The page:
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ANALYSIS Macron reigns supreme - until reform fight starts By Pol O Gradaigh, dpa

By our dpa-correspondent and Europe Online    auf Facebook posten  Auf Twitter posten  
With emphatic presidential and parliamentary victories under his belt, Emmanuel Macron now holds all the cards in France‘s political institutions. Does that mean that he can easily push through his promised labour reforms? The country will soon find out.

Paris (dpa) - Sunday‘s presidential election saw France‘s recently elected president, Emmanuel Macron, seal his control over the country‘s political scene.

The master of the Elysee Palace now also has a comfortable majority in the National Assembly.

His year-old centrist party, La Republique en Marche (The Republic on the Move, LREM) made a resounding success of its electoral debut.

Along with Macron‘s allies in the centrist Democratic Movement, it holds 350 of the assembly‘s 577 seats.

Once again, the 39-year-old former economy minister and one-time investment banker has confounded expectations.

During the presidential campaign, Macron‘s conservative rival Francois Fillon depicted himself as the only candidate who could hope to combine the presidency with a governing majority.

Macron‘s "marchers," many of them electoral novices, were thought unlikely to gain control of the assembly.

Now the question is if anything the opposite: will the president face any opposition at all?

It‘s all the more salient as Macron gears up for his first big policy initiative.

As he pledged during his campaign, he intends to revise France‘s notoriously comprehensive labour laws, making them more flexible.

Among the mooted measures are a cap on the damages that can be awarded for wrongful dismissal and allowing a number of issues concerning working conditions to be agreed at company level instead of sector-wide.

Macron‘s backers as well as business groups argue that such moves will allow businesses more flexibility and give them more confidence to hire staff.

The unions, as well as the left-wing and the far-right National Front, see a threat of a race to the bottom in working conditions.

But the influence they will have is limited given that "there is no parliamentary opposition," according to Ulrike Guerot, professor of European policy and the study of democracy at Donau University in Austria.

The second-biggest group in parliament, the centre-right Les Republicains, "will not oppose liberalizing reforms," Guerot argues, saying that "they would have gone much further themselves if Fillon had been elected."

And the left as a whole has only 72 seats, split between three parties that have poor relations with each other: the Socialist Party of Macron‘s predecessor Francois Hollande, La France Insoumise (France Unbowed) of radical leftist former presidential candidate Jean-Luc Melenchon, and the Communist Party.

Political scientist Thomas Guenole thinks there will be an opposition in parliament, especially based around Melenchon.

The newly-elected deputy for Marseille, in his victory speech on Sunday night, vowed to "call, when the time comes, for social resistance."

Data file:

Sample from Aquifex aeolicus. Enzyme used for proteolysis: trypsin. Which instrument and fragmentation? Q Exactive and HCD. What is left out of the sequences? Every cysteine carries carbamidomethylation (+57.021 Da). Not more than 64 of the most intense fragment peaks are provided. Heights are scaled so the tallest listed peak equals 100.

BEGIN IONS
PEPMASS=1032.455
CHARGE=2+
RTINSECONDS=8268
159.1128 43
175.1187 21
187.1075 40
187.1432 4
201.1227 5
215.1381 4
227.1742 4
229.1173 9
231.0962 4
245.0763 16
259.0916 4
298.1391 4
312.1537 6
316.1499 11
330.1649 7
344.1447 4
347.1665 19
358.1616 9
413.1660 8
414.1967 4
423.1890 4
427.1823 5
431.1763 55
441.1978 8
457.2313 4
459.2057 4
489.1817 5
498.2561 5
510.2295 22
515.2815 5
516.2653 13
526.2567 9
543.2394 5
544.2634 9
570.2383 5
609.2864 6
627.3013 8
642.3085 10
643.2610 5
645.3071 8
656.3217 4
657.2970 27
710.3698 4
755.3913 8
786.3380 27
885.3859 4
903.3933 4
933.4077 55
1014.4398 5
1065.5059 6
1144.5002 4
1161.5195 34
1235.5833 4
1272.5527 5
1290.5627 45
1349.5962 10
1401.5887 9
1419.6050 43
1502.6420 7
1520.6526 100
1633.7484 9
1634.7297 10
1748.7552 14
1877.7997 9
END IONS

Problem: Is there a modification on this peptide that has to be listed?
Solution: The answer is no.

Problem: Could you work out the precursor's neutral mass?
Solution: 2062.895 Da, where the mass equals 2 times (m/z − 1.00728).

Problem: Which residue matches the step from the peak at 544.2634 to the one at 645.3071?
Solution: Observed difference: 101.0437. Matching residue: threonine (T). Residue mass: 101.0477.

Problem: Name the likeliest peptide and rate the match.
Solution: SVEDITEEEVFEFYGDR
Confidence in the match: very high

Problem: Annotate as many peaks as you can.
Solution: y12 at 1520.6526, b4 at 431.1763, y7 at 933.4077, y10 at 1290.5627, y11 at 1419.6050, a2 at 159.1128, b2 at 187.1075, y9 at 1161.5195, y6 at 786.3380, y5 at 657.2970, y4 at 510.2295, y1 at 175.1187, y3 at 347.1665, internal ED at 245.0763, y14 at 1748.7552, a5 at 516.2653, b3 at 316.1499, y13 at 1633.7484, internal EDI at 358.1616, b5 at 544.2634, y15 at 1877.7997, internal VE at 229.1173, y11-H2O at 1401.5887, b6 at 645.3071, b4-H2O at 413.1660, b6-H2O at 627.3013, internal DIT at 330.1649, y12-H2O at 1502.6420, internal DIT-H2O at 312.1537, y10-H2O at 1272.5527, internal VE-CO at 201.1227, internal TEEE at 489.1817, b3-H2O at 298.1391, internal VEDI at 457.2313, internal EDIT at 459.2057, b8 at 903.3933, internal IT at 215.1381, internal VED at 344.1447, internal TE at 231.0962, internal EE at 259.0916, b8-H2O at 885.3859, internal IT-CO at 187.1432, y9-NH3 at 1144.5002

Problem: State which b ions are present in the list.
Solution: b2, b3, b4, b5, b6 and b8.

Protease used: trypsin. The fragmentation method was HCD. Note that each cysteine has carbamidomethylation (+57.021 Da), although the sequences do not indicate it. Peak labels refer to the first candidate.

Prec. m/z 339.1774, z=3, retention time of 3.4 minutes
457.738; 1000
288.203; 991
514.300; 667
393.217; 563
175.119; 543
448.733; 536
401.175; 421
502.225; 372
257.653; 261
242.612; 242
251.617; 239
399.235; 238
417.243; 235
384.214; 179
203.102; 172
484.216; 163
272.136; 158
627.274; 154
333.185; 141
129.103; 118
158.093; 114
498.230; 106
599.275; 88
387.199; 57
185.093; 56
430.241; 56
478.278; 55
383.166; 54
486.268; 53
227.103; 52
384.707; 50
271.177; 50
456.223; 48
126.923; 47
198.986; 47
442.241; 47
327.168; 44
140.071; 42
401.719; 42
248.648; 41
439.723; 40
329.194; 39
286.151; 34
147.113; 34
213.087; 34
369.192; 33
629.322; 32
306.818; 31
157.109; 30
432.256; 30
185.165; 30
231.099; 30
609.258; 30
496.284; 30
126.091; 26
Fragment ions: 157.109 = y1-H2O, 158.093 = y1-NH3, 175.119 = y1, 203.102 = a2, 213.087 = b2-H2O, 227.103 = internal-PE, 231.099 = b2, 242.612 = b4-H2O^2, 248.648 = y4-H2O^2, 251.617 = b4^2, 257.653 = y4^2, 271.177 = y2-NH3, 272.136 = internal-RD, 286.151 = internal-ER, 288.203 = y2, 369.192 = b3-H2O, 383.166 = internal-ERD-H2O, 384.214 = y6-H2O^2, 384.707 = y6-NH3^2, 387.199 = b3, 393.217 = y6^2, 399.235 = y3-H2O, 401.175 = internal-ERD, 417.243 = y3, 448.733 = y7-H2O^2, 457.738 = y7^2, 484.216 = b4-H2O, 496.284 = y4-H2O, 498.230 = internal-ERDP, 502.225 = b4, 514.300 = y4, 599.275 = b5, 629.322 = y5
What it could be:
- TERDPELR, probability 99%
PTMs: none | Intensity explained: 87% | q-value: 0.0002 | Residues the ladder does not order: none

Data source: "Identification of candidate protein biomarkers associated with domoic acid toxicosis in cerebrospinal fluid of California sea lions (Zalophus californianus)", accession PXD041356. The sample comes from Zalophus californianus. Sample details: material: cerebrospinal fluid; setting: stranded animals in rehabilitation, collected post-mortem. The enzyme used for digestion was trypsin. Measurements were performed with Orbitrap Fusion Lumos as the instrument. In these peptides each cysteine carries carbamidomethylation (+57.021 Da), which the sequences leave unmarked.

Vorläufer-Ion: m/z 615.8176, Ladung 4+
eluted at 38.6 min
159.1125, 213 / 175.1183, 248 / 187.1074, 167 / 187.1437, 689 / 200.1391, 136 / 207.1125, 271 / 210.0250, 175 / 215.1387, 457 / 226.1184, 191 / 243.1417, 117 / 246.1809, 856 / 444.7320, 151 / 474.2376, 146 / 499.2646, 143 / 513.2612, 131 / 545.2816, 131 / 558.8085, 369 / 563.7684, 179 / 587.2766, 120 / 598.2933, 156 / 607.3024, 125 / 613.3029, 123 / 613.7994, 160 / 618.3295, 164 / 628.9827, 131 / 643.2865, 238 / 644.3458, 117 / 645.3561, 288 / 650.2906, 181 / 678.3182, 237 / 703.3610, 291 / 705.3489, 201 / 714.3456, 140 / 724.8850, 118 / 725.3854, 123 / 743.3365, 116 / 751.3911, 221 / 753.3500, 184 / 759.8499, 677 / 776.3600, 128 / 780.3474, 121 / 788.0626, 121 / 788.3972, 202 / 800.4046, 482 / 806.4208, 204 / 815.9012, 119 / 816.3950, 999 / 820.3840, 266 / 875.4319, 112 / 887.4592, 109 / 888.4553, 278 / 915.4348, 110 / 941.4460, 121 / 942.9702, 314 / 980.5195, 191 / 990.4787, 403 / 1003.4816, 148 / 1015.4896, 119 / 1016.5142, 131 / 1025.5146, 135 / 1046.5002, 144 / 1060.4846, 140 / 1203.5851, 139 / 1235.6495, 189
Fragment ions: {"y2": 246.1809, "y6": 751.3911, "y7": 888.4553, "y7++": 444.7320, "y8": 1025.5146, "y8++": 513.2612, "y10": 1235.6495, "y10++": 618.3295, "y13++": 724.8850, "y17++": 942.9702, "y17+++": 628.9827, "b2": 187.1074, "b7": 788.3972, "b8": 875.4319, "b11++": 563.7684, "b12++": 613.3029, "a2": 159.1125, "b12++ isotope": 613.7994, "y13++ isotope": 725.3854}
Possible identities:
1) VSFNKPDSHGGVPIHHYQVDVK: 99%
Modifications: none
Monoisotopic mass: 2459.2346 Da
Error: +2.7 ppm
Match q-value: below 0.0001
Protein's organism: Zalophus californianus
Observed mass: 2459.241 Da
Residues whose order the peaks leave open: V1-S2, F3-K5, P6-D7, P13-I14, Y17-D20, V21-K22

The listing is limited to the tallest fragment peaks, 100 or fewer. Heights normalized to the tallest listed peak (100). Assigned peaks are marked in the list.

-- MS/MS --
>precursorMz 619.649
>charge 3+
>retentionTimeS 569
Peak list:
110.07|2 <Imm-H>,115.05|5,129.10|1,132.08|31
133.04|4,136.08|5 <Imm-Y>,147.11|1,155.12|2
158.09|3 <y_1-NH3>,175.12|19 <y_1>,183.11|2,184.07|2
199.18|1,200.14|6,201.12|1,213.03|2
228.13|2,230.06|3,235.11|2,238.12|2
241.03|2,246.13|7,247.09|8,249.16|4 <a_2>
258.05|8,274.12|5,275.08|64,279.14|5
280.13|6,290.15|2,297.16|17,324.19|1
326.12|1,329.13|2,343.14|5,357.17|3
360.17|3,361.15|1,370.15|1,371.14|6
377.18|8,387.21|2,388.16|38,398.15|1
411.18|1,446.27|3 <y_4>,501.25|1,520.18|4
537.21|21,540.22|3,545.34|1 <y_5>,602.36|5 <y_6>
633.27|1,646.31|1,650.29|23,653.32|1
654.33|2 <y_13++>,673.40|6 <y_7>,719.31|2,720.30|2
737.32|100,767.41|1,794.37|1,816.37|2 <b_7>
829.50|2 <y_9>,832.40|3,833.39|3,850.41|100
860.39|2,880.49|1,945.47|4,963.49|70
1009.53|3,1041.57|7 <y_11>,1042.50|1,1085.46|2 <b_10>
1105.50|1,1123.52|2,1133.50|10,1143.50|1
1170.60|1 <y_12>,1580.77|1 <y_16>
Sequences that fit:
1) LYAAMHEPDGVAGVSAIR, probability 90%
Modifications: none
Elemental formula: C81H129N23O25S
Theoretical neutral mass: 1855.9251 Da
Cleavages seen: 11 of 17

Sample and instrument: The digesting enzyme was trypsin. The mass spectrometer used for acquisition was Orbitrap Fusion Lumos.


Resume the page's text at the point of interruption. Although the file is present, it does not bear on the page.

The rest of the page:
He promised the government that "not one metre will be yielded to them without struggle" on the labour law reforms.

But the opposition in parliament has little influence, Guenole admits: "When the president has an overall majority in the National Assembly, there is no real counterbalancing power."

Does that mean that opposition to Macron will be played out on the streets, as happened when protests and strikes brought France to a standstill in 1995 and forced the then government to back down on planned pension changes?

"It depends on Macron‘s ability to negotiate reforms, probably tough ones, with the trade unions," Guerot says.

But she notes that Macron does not want to appear as a radical liberalizer: he wants "socially acceptable" reforms.

And the stakes are high, she argues: "France needs reforms."

If Macron can pull off his domestic reforms, she says, he can "say to Germany: ‘Now I‘ve done my homework and now you must help us‘," on reforms at the European level to strengthen the political and fiscal management of the euro zone.

Guenole warns against assuming that the main hardline trade union, the CGT, "has a million people at its disposal that it can call onto the streets."

"Actually what happens is that a heavily unionized vanguard launches the first move," he says. "If it snowballs, then the leadership might take the risk of attempting a general mobilization."

But it would indeed be a risk, he stresses: "Macron is determined to go all the way."

An all-out confrontation by the unions would be long and painful for their members: it could involve long periods of strikes without pay, and confrontations with police if they try to enforce blockades.

Macron has promised to push through his labour law reforms by decree in order to get them into effect within months, but his government has also promised that they will be fully negotiated.

Now that he holds all the political cards, the next few months may reveal the wider balance of power in French society as a whole.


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